By Laura Wilson
Arizona Daily Wildcat
Thursday, November 17, 2005
You always remember your first time
I'm afraid of a lot of things: the dark, bathroom door handles, dogs larger than my torso, Dave Matthews, dogs small enough to fit in my pocket, centipedes, the government, having to find a "real job," musicians who use the term "organic" and doing things by myself. Of all of these terror-inducing phobias, doing things by myself is the most complex and confusing to understand, and I have no clue as to why.
A few summers ago, I took out the world's largest loan and backpacked through Europe for five weeks by myself. I thought that if there were ever an opportunity for me to get over my social codependence, that had to be it. For the first few weeks, I enjoyed the solitude. I loved waking up to new adventures and not having to answer to anyone. I loved the multitude of one-time only conversations I had with other travelers. I loved everything about being alone, for the first few weeks.
I've never admitted this, but for the last seven to 10 days, I hated the whole "solo" thing. I wandered the streets of Paris wishing I had someone else with whom to share my amazing finds and anecdotes. Calls home became more frequent, as did days spent watching the clock. It became clear to me when even the mind-altering experience of Amsterdam could not cure me of my fear of doing things by myself that I had a much bigger problem than I ever imagined.
The crazy thing is that I love being alone. Prior to my current situation of "living in sin," I lived alone for five years. It's just the act of having to leave my house to do something by myself that freaks me out. I can handle the simple stuff: grocery shopping, wandering around the mall and going to the doctor. However, actually having to make medical appointments, getting my oil changed or dining alone can pretty much ruin an otherwise beautiful day in my generally even-keeled world. I know, I'm sort of crazy.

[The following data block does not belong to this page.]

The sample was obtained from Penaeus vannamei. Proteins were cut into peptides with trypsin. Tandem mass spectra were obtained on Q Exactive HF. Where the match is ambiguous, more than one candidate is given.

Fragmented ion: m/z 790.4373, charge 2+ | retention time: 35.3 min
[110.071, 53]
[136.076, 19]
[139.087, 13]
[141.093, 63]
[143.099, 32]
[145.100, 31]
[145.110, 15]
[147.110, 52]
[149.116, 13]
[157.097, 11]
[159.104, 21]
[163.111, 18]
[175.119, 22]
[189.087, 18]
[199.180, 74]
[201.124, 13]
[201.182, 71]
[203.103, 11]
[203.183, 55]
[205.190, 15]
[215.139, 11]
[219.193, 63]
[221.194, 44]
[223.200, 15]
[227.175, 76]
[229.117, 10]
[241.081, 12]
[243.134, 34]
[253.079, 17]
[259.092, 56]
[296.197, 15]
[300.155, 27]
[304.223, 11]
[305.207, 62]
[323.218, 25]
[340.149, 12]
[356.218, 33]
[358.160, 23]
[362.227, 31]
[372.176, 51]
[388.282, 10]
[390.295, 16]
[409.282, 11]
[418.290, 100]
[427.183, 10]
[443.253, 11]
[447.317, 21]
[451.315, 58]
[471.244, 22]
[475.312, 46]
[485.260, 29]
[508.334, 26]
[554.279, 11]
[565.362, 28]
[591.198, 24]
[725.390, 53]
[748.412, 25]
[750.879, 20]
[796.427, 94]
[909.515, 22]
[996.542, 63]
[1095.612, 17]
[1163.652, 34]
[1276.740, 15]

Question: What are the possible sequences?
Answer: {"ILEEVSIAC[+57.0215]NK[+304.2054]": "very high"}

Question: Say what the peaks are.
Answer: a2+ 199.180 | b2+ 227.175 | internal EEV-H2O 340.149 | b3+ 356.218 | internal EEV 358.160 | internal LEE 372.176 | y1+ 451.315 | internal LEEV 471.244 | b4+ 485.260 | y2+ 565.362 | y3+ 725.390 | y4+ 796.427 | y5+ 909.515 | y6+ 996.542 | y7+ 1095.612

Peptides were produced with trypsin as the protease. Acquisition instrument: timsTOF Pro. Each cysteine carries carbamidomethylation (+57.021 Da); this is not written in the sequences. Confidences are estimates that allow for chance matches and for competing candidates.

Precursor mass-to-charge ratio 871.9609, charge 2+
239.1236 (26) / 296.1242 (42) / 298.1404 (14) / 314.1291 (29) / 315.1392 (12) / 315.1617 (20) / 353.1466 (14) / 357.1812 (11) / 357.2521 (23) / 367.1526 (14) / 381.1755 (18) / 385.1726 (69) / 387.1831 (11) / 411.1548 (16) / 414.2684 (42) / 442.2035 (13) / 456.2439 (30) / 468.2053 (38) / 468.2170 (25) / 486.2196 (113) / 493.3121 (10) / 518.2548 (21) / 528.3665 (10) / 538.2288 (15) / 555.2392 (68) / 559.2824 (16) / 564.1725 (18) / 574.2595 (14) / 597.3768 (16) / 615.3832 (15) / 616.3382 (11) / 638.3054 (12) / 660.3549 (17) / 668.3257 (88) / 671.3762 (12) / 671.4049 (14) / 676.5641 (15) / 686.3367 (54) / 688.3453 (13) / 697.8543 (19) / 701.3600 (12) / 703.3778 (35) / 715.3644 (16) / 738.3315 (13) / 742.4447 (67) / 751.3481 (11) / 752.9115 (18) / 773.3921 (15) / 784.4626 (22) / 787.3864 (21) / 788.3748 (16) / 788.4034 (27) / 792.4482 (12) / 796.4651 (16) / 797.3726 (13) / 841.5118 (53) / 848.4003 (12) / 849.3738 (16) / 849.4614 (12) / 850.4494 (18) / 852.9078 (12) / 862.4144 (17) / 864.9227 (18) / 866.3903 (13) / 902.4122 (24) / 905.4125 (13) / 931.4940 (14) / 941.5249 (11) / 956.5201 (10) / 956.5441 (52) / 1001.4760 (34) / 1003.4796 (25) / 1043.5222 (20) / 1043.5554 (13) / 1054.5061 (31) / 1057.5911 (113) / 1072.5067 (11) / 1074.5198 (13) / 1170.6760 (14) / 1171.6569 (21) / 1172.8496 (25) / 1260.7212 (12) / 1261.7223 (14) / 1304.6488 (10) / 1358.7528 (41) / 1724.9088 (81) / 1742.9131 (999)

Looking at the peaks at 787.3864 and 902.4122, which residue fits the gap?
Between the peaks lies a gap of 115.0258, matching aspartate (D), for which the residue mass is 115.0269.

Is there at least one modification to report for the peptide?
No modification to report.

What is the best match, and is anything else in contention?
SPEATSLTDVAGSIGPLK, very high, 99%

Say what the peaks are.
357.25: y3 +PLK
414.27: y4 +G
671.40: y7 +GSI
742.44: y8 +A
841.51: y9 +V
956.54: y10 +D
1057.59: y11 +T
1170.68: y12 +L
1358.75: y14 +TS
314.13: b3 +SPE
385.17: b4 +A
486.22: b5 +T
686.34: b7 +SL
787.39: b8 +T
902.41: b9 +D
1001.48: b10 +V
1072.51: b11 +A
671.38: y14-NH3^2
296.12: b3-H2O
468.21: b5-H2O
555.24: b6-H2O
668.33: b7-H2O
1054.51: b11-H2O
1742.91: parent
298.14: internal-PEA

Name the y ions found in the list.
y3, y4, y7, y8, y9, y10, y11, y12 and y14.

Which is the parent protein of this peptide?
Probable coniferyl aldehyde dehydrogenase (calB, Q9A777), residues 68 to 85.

It was with great trepidation that I went to a bar alone last weekend. I have lots of fun with my friends at bars, so why not try to experience the magic by my lonesome?
Let's just say that the only magic I experienced was the wizardry of lame pick-up lines and the sorcery of creepy leers. Apparently, if a girl is sitting by herself at a bar, she must be looking for love or something like it. When I politely declined the offer of Gentleman No. 1 to buy me a drink, he no longer wanted to talk to me. In fact, I think he mumbled something strangely offensive as he quickly walked away. When I told Gentleman No. 2 that I did have a boyfriend, he was no longer interested in my company.
I lasted a total of one vodka-and-tonic (the liquid equivalent of 20 minutes) before I called my friends to come and rescue me. If traveling and alcohol can't cure me, I have no clue what can.